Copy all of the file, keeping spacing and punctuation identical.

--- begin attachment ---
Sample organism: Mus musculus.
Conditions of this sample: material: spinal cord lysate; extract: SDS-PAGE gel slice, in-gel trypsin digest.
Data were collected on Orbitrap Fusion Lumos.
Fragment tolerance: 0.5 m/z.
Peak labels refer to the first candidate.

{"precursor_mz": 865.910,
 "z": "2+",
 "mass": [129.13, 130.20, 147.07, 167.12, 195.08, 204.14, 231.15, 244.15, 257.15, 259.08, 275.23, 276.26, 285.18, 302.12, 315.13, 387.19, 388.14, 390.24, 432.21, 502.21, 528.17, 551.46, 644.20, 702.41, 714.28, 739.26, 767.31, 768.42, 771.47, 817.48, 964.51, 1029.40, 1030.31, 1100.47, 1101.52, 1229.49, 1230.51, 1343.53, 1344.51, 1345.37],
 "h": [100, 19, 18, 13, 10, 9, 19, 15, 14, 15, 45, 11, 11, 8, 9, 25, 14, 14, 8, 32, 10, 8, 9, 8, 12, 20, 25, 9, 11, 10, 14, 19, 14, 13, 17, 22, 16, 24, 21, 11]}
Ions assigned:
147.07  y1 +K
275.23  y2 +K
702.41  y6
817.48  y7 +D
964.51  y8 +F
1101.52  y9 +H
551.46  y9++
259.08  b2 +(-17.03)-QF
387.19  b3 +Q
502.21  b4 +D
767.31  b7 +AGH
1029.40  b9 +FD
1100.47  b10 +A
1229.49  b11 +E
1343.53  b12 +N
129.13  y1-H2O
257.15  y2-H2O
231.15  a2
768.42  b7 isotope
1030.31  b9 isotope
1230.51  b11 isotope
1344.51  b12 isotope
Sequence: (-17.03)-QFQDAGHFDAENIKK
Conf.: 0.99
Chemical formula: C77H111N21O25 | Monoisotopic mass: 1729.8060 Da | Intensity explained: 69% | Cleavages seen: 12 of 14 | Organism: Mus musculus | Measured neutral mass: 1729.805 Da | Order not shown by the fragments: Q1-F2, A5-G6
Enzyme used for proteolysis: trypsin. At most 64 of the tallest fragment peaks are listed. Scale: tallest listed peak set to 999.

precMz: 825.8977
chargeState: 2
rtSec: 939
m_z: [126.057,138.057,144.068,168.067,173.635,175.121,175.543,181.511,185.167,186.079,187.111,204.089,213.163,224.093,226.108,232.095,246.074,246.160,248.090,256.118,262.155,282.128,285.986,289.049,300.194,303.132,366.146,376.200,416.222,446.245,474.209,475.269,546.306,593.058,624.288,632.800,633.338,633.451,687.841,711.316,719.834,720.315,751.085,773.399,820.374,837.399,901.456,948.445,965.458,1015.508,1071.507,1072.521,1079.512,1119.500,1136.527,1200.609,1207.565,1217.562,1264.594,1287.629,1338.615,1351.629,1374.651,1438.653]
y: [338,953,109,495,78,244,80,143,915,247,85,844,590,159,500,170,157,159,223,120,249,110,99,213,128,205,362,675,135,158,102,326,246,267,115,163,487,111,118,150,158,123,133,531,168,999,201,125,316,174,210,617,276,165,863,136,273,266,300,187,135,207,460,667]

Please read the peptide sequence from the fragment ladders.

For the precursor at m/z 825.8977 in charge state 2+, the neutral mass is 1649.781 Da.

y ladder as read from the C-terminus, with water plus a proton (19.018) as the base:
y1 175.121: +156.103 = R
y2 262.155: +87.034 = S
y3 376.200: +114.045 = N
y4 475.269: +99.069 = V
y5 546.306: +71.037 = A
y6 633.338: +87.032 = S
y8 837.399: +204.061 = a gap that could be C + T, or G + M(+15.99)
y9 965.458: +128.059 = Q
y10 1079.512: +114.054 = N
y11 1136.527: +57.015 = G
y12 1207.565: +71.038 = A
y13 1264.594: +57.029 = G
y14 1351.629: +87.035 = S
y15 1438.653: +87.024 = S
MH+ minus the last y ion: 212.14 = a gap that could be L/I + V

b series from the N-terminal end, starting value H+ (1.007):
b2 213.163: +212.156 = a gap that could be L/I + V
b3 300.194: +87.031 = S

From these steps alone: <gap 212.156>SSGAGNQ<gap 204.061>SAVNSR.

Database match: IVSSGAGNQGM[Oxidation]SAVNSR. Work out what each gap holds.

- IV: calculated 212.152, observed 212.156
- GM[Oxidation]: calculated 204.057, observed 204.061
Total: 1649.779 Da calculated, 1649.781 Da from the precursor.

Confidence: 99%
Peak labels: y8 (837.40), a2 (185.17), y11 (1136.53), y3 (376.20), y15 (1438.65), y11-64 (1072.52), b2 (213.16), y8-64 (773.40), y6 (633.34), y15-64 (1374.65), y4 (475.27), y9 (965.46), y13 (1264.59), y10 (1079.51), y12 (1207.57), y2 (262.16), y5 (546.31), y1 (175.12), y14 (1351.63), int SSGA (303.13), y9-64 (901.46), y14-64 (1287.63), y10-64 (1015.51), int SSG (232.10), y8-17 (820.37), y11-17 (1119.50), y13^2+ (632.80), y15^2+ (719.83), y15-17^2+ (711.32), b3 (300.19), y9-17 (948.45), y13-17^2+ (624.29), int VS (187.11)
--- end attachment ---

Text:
Sample organism: Mus musculus.
Conditions of this sample: material: spinal cord lysate; extract: SDS-PAGE gel slice, in-gel trypsin digest.
Data were collected on Orbitrap Fusion Lumos.
Fragment tolerance: 0.5 m/z.
Peak labels refer to the first candidate.

{"precursor_mz": 865.910,
 "z": "2+",
 "mass": [129.13, 130.20, 147.07, 167.12, 195.08, 204.14, 231.15, 244.15, 257.15, 259.08, 275.23, 276.26, 285.18, 302.12, 315.13, 387.19, 388.14, 390.24, 432.21, 502.21, 528.17, 551.46, 644.20, 702.41, 714.28, 739.26, 767.31, 768.42, 771.47, 817.48, 964.51, 1029.40, 1030.31, 1100.47, 1101.52, 1229.49, 1230.51, 1343.53, 1344.51, 1345.37],
 "h": [100, 19, 18, 13, 10, 9, 19, 15, 14, 15, 45, 11, 11, 8, 9, 25, 14, 14, 8, 32, 10, 8, 9, 8, 12, 20, 25, 9, 11, 10, 14, 19, 14, 13, 17, 22, 16, 24, 21, 11]}
Ions assigned:
147.07  y1 +K
275.23  y2 +K
702.41  y6
817.48  y7 +D
964.51  y8 +F
1101.52  y9 +H
551.46  y9++
259.08  b2 +(-17.03)-QF
387.19  b3 +Q
502.21  b4 +D
767.31  b7 +AGH
1029.40  b9 +FD
1100.47  b10 +A
1229.49  b11 +E
1343.53  b12 +N
129.13  y1-H2O
257.15  y2-H2O
231.15  a2
768.42  b7 isotope
1030.31  b9 isotope
1230.51  b11 isotope
1344.51  b12 isotope
Sequence: (-17.03)-QFQDAGHFDAENIKK
Conf.: 0.99
Chemical formula: C77H111N21O25 | Monoisotopic mass: 1729.8060 Da | Intensity explained: 69% | Cleavages seen: 12 of 14 | Organism: Mus musculus | Measured neutral mass: 1729.805 Da | Order not shown by the fragments: Q1-F2, A5-G6
Enzyme used for proteolysis: trypsin. At most 64 of the tallest fragment peaks are listed. Scale: tallest listed peak set to 999.

precMz: 825.8977
chargeState: 2
rtSec: 939
m_z: [126.057,138.057,144.068,168.067,173.635,175.121,175.543,181.511,185.167,186.079,187.111,204.089,213.163,224.093,226.108,232.095,246.074,246.160,248.090,256.118,262.155,282.128,285.986,289.049,300.194,303.132,366.146,376.200,416.222,446.245,474.209,475.269,546.306,593.058,624.288,632.800,633.338,633.451,687.841,711.316,719.834,720.315,751.085,773.399,820.374,837.399,901.456,948.445,965.458,1015.508,1071.507,1072.521,1079.512,1119.500,1136.527,1200.609,1207.565,1217.562,1264.594,1287.629,1338.615,1351.629,1374.651,1438.653]
y: [338,953,109,495,78,244,80,143,915,247,85,844,590,159,500,170,157,159,223,120,249,110,99,213,128,205,362,675,135,158,102,326,246,267,115,163,487,111,118,150,158,123,133,531,168,999,201,125,316,174,210,617,276,165,863,136,273,266,300,187,135,207,460,667]

Please read the peptide sequence from the fragment ladders.

For the precursor at m/z 825.8977 in charge state 2+, the neutral mass is 1649.781 Da.

y ladder as read from the C-terminus, with water plus a proton (19.018) as the base:
y1 175.121: +156.103 = R
y2 262.155: +87.034 = S
y3 376.200: +114.045 = N
y4 475.269: +99.069 = V
y5 546.306: +71.037 = A
y6 633.338: +87.032 = S
y8 837.399: +204.061 = a gap that could be C + T, or G + M(+15.99)
y9 965.458: +128.059 = Q
y10 1079.512: +114.054 = N
y11 1136.527: +57.015 = G
y12 1207.565: +71.038 = A
y13 1264.594: +57.029 = G
y14 1351.629: +87.035 = S
y15 1438.653: +87.024 = S
MH+ minus the last y ion: 212.14 = a gap that could be L/I + V

b series from the N-terminal end, starting value H+ (1.007):
b2 213.163: +212.156 = a gap that could be L/I + V
b3 300.194: +87.031 = S

From these steps alone: <gap 212.156>SSGAGNQ<gap 204.061>SAVNSR.

Database match: IVSSGAGNQGM[Oxidation]SAVNSR. Work out what each gap holds.

- IV: calculated 212.152, observed 212.156
- GM[Oxidation]: calculated 204.057, observed 204.061
Total: 1649.779 Da calculated, 1649.781 Da from the precursor.

Confidence: 99%
Peak labels: y8 (837.40), a2 (185.17), y11 (1136.53), y3 (376.20), y15 (1438.65), y11-64 (1072.52), b2 (213.16), y8-64 (773.40), y6 (633.34), y15-64 (1374.65), y4 (475.27), y9 (965.46), y13 (1264.59), y10 (1079.51), y12 (1207.57), y2 (262.16), y5 (546.31), y1 (175.12), y14 (1351.63), int SSGA (303.13), y9-64 (901.46), y14-64 (1287.63), y10-64 (1015.51), int SSG (232.10), y8-17 (820.37), y11-17 (1119.50), y13^2+ (632.80), y15^2+ (719.83), y15-17^2+ (711.32), b3 (300.19), y9-17 (948.45), y13-17^2+ (624.29), int VS (187.11)